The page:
The subsystems that constitute Windows XP communicate with one another efficiently by a local procedure call (LPC) facility that provides highperformance message passing. Except while executing in the kernel dispatcher, threads in the subsystems of Windows XP can be preempted by higher-priority threads. Thus, the system responds quickly to external events. In addition, Windows XP is designed for symmetrical multiprocessing; on a multiprocessor computer, several threads can run at the same time.


 Extensibility refers to the capacity of an operating system to keep up with advances in computing technology. So that changes over time are facilitated, the developers implemented Windows XP using a layered architecture. The Windows XP executive runs in kernel or protected mode and provides the basic system services. On top of the executive, several server subsystems operate in user mode. Among them are environmental subsystems that emulate different operating systems. Thus, programs written for MS-DOS, Microsoft Windows, and POSIX all run on Windows XP in the appropriate environment. Because of the modular structure, additional environmental subsystems can be added without affecting the executive.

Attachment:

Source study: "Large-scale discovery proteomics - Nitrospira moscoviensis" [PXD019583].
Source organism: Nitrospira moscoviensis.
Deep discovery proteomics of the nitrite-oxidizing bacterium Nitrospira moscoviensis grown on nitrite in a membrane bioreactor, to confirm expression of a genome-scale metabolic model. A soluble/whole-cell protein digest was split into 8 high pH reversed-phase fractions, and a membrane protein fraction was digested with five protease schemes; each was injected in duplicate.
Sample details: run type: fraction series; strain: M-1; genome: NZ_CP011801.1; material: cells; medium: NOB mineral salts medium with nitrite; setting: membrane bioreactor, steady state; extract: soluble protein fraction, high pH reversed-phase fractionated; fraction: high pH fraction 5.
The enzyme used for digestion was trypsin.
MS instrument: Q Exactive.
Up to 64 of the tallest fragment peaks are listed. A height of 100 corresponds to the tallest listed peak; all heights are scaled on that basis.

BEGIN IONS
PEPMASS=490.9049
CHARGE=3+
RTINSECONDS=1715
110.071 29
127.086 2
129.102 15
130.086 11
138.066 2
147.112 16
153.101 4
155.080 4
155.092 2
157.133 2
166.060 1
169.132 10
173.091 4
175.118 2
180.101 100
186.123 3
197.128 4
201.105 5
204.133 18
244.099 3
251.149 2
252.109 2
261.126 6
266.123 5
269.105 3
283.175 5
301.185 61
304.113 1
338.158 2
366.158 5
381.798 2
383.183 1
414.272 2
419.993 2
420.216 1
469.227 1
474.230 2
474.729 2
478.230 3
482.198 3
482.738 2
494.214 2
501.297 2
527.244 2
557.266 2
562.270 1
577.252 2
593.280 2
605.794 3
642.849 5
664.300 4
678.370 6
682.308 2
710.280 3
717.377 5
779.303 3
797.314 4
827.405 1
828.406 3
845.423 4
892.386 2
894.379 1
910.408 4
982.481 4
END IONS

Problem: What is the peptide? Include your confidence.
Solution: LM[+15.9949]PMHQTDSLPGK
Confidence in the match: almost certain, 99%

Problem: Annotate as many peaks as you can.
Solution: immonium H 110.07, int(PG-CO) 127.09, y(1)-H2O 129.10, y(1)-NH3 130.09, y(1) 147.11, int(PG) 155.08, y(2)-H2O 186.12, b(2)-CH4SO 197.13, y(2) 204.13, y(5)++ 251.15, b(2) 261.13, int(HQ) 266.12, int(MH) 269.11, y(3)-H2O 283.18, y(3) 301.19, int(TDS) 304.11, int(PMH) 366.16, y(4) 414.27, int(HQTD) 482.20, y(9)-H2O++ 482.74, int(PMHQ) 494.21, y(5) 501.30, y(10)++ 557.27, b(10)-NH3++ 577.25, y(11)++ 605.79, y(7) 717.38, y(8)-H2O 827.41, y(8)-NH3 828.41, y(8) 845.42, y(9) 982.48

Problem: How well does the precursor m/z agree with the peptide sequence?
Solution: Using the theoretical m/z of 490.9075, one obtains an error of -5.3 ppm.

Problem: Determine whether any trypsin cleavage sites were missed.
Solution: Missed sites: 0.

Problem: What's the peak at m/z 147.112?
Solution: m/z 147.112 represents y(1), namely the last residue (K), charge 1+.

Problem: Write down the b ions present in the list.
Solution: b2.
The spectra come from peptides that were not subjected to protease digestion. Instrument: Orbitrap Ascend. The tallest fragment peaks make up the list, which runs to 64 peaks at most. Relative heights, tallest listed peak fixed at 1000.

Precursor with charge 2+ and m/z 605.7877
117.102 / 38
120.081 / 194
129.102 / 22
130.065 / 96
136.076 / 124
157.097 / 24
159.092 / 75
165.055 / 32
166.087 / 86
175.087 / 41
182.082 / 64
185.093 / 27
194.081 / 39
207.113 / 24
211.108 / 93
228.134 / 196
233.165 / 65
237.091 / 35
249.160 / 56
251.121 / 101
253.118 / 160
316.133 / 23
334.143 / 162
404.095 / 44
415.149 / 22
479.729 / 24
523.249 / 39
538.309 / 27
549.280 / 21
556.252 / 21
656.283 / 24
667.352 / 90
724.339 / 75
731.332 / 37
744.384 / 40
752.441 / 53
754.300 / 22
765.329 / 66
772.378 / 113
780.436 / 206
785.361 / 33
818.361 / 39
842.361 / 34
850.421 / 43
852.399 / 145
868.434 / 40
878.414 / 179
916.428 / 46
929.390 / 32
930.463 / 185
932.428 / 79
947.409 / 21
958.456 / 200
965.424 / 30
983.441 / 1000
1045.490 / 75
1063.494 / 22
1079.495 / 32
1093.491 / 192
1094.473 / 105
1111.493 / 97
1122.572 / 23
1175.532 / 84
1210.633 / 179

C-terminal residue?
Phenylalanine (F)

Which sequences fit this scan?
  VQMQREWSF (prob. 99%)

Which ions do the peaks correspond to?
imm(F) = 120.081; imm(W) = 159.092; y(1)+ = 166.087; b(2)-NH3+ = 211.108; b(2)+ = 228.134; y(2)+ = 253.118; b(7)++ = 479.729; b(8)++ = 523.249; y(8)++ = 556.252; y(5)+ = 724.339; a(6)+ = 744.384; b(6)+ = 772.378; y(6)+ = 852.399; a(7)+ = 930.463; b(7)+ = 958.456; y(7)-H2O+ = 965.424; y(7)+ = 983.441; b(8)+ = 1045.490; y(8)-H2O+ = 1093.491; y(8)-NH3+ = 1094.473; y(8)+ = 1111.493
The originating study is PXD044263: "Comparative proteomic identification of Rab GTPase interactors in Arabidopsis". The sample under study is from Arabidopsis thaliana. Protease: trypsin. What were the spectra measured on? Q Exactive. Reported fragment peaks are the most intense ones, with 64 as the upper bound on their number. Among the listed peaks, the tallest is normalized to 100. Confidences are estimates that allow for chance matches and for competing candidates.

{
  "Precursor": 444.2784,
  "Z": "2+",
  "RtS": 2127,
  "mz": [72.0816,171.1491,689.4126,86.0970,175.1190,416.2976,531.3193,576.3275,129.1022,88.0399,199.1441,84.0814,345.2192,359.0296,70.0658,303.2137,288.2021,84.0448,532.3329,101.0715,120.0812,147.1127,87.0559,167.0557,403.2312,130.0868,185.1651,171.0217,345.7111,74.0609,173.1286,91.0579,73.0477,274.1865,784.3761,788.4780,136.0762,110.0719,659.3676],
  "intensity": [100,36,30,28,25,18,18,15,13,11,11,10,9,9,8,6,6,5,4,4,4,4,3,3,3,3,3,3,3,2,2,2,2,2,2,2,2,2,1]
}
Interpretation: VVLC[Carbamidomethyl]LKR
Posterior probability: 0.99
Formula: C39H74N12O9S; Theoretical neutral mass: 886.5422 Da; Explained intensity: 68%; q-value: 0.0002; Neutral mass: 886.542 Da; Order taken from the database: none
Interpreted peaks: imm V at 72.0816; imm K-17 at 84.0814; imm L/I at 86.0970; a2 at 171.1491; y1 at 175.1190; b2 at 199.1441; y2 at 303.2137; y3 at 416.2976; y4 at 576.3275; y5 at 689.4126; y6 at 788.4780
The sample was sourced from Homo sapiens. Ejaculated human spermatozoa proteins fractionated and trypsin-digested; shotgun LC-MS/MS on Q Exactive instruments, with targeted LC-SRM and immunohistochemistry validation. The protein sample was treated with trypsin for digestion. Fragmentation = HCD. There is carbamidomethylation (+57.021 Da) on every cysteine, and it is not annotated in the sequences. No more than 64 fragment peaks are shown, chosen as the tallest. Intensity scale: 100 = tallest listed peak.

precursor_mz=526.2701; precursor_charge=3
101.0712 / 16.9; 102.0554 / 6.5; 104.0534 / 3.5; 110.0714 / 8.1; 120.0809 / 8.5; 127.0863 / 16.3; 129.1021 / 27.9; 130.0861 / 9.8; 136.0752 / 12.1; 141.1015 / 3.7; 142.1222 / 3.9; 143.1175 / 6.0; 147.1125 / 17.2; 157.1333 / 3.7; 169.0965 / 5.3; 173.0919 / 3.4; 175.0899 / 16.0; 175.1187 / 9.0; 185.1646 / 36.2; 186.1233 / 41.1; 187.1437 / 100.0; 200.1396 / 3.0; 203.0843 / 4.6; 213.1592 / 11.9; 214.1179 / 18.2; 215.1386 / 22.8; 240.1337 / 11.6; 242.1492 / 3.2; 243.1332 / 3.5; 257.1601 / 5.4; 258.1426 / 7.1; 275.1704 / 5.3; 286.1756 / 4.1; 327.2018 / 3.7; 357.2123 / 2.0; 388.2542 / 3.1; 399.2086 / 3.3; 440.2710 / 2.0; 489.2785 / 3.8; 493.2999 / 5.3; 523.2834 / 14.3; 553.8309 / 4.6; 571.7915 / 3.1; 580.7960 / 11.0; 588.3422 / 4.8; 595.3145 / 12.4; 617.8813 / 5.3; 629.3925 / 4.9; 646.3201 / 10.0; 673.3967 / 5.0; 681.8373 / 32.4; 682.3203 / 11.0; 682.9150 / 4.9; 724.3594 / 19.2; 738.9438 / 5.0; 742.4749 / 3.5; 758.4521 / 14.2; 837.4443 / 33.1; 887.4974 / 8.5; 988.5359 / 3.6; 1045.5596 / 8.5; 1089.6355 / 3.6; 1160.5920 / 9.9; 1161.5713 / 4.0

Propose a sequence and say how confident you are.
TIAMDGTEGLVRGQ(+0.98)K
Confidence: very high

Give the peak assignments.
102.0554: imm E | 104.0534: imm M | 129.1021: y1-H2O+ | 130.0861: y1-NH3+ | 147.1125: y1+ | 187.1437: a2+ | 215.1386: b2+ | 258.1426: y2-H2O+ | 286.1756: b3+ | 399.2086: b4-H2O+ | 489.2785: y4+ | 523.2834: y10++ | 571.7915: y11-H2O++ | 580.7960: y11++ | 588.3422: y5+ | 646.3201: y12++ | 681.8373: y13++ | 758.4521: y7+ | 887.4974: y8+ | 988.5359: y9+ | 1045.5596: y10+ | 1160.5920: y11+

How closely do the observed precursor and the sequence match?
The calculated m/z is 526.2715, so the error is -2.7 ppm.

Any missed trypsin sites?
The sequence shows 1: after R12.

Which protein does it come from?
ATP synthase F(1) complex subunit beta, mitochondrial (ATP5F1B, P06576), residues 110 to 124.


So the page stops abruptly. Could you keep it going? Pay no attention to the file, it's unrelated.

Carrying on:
In addition, Windows XP uses loadable drivers in the I/O system, so new file systems, new kinds of I/O devices, and new kinds of networking can be added while the system is running. Windows XP uses a client-server model like the Mach operating system and supports distributed processing by remote procedure calls (RPCs) as defined by the Open Software Foundation.


 An operating system is portable if it can be moved from one hardware architecture to another with relatively few changes. Windows XP is designed to be portable. As is true of the UNIX operating system, the majority of the system is written in C and C++. Most processor-dependent code is isolated in a dynamic link library (DLL) called the hardware-abstraction layer (HAL).

A DLL is a file that is mapped into a process's address space such that any functions in the DLL appear to be part of the process. The upper layers of the Windows XP kernel depend on the HAL interfaces rather than on the underlying hardware, bolstering Windows XP portability. The HAL manipulates hardware directly, isolating the rest of Windows XP from hardware differences among the platforms on which it runs.